“For no one ever hated his own flesh, but nourishes and cherishes it, just as the Lord does the church. For we are members of His body, of His flesh and of His bones.” (Eph. 5:29-30)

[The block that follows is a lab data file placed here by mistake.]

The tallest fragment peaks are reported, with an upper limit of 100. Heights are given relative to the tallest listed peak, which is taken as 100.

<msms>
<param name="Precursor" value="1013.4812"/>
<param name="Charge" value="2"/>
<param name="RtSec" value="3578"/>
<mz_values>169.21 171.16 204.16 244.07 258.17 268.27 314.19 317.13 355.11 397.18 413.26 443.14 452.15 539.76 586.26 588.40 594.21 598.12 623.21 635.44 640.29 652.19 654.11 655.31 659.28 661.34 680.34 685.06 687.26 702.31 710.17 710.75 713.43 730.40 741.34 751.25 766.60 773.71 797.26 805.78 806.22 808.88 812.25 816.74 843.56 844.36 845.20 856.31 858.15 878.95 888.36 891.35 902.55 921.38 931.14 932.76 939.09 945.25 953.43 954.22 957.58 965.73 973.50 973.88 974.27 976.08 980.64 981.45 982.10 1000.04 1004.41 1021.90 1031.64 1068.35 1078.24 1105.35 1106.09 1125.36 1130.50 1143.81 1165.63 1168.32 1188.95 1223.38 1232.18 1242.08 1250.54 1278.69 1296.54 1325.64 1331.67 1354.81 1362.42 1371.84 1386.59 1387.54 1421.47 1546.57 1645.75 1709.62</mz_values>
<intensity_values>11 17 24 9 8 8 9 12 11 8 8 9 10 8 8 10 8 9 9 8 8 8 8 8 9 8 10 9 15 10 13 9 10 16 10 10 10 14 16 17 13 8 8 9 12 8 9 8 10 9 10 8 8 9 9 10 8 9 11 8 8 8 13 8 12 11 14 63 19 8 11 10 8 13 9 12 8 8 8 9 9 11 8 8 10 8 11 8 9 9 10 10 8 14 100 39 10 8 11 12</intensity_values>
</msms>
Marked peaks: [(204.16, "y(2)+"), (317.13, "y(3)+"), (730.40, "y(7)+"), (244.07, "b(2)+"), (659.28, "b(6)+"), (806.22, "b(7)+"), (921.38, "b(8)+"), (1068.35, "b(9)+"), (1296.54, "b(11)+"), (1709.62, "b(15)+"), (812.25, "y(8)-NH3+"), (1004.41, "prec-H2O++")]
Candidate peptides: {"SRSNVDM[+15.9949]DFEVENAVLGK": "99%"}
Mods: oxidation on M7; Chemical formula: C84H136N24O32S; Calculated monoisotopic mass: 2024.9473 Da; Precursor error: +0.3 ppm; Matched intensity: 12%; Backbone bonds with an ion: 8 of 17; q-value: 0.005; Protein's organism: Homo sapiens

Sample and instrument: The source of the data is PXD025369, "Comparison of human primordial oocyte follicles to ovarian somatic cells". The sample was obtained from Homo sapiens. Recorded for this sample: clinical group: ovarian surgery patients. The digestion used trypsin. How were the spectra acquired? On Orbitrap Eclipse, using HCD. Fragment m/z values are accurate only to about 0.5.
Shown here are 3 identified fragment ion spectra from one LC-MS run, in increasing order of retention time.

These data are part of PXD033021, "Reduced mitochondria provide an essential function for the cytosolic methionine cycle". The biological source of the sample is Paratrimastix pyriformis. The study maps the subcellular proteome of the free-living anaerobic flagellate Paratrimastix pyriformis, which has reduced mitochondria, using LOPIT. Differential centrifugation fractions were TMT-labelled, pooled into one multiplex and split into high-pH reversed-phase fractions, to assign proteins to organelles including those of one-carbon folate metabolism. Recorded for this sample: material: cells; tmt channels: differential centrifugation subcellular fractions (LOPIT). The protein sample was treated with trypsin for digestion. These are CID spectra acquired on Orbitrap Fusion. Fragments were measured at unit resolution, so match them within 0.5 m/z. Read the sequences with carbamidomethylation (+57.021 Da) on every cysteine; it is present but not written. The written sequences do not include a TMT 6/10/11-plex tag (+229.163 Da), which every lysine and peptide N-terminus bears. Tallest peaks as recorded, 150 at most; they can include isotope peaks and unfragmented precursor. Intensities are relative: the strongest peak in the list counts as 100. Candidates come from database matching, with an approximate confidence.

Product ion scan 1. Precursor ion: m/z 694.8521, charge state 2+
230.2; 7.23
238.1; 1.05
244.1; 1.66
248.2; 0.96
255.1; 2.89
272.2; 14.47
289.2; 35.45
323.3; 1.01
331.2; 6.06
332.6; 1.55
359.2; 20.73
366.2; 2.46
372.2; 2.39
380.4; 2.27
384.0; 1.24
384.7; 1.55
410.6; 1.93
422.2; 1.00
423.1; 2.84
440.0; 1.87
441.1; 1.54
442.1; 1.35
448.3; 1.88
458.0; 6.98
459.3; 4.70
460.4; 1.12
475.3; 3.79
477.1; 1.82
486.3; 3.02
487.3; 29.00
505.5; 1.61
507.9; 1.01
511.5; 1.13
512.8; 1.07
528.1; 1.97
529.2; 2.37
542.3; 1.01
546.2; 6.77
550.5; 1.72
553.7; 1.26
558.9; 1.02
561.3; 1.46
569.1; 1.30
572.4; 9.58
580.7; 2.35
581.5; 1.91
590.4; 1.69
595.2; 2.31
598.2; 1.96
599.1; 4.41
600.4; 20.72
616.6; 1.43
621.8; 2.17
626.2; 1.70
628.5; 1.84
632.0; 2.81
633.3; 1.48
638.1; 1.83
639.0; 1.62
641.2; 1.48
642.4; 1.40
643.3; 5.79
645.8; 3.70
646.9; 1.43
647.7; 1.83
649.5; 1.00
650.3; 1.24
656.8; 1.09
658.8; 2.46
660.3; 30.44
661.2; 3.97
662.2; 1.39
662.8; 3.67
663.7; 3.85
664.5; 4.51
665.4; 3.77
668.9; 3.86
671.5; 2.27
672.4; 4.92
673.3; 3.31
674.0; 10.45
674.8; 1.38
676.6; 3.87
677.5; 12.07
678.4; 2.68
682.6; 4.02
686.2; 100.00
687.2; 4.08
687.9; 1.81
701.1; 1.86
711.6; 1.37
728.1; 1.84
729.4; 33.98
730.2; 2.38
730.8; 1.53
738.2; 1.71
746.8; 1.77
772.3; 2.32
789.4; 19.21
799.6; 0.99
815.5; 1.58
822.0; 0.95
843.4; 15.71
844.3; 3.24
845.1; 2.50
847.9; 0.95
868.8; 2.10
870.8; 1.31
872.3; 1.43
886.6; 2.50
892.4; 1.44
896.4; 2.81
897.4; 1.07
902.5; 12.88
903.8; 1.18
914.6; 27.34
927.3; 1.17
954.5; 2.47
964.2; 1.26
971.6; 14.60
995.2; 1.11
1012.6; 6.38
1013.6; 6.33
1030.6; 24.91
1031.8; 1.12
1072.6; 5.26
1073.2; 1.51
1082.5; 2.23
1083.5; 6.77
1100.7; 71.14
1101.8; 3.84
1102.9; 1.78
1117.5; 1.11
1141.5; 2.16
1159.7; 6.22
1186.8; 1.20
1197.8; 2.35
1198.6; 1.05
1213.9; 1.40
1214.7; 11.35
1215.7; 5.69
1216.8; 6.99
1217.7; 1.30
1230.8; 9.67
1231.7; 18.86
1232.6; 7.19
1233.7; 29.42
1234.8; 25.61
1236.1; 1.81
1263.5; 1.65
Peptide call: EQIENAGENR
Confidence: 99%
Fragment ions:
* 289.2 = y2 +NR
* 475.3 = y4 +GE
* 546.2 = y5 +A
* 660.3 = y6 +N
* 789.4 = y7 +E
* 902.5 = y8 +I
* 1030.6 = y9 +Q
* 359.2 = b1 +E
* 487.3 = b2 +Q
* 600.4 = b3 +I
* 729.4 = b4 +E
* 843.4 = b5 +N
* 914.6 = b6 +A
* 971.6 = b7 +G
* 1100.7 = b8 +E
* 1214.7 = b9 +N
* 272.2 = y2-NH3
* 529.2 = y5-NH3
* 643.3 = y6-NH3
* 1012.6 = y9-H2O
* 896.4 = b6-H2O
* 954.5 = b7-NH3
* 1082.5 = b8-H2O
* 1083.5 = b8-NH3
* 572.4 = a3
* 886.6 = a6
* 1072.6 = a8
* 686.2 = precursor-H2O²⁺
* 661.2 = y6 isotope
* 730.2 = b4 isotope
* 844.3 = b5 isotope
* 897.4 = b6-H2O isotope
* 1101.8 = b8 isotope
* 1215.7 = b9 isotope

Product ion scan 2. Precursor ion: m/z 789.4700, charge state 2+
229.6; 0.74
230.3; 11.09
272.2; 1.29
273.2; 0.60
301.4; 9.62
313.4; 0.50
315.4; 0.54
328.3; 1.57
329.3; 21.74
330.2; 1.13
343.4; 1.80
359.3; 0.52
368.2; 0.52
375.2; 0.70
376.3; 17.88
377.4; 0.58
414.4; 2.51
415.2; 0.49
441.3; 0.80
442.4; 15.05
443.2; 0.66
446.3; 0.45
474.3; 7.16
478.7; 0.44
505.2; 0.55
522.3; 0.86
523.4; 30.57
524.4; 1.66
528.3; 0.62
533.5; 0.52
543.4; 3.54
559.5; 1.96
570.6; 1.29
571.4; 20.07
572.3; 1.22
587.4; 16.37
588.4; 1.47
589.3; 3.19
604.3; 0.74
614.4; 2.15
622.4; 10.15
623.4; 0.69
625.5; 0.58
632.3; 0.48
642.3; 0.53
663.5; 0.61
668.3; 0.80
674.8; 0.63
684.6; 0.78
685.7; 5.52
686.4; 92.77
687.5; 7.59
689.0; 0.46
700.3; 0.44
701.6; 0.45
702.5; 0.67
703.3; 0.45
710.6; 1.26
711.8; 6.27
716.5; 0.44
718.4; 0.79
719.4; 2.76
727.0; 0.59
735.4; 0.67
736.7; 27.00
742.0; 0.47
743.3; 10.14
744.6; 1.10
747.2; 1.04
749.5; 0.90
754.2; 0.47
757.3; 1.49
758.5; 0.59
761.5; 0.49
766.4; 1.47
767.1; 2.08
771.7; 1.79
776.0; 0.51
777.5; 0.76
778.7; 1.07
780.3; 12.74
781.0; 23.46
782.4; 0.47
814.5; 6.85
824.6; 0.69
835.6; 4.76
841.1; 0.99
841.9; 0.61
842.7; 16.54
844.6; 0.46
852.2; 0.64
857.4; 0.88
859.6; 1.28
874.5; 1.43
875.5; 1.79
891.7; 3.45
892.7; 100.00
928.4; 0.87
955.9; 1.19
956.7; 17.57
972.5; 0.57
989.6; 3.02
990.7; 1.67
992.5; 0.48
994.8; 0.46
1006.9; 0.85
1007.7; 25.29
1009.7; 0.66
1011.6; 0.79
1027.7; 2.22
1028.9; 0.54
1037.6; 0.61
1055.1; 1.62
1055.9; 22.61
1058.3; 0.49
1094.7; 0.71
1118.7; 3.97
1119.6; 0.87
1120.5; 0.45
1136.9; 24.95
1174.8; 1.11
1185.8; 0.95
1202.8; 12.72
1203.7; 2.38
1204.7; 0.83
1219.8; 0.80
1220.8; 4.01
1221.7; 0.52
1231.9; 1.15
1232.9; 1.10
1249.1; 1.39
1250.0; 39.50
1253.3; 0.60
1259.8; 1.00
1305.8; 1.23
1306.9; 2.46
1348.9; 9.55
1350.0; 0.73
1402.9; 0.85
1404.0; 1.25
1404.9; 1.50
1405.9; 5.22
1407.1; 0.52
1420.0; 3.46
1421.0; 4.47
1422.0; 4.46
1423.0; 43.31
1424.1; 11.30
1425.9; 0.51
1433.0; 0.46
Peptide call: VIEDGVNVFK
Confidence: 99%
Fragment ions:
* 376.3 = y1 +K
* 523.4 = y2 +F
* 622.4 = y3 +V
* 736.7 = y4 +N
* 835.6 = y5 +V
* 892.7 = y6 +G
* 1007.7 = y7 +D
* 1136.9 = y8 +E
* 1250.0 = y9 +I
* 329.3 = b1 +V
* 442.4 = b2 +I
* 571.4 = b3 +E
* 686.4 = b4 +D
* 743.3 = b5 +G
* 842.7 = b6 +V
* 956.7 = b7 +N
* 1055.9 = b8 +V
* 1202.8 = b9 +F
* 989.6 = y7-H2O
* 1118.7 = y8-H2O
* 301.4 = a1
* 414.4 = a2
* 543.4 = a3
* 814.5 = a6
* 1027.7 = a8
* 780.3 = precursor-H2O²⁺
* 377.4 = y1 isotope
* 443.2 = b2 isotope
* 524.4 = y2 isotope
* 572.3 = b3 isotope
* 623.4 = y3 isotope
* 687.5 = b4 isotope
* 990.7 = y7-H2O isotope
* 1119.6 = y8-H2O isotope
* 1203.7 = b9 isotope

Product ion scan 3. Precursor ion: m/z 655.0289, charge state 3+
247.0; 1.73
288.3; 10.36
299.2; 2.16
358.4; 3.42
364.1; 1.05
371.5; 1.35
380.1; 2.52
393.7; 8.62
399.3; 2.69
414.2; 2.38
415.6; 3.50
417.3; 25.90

This meal is the very thing that we have considered this morning. Our High Priest gives us his own flesh and blood. We are his own flesh, his flesh and bones, and the Lord feeds us and cares for us. And this points to at least two realities. First, the very act of giving us his body is treating us like priests. In some traditions, the pastor says, ‘holy things for the holy,’ when the sacrament is celebrated. And this is exactly what the Protestant Reformers meant when they referred to the priesthood of all believers. We all partake of the sacrament, but then we hand one another the bread and the wine, and we share in that nourishing and cherishing. We are all priests and sacrifices to and for one another, offering one another the flesh and blood, and feeding one another and caring for one another as members of His body. And this act follows us out into the world, back into our families, back into our classes, back to our jobs. And the grace follows us, the Spirit goes with us, strengthening our hands to serve and to heal and to bestow, opening our mouths to speak words of healing and kindness and grace. This is what it means to be a royal priesthood, to be his beloved children. We are his flesh and blood, we are heirs of the King, and all of his riches of mercy and grace are ours. And that’s the last point: God always gives himself. There are no substitutes. He doesn’t try to buy us off. He gives, he gives excessively, and he gives himself overflowing. We have an inheritance that cannot be counted, cannot be weighed, and is inexhaustible, and that’s because it’s God himself. God gives himself to us, and then gives himself through us. You are the holy ones of God; you are his saints. And God gives himself to you, that he might be given through you. So come: eat, drink, and rejoice.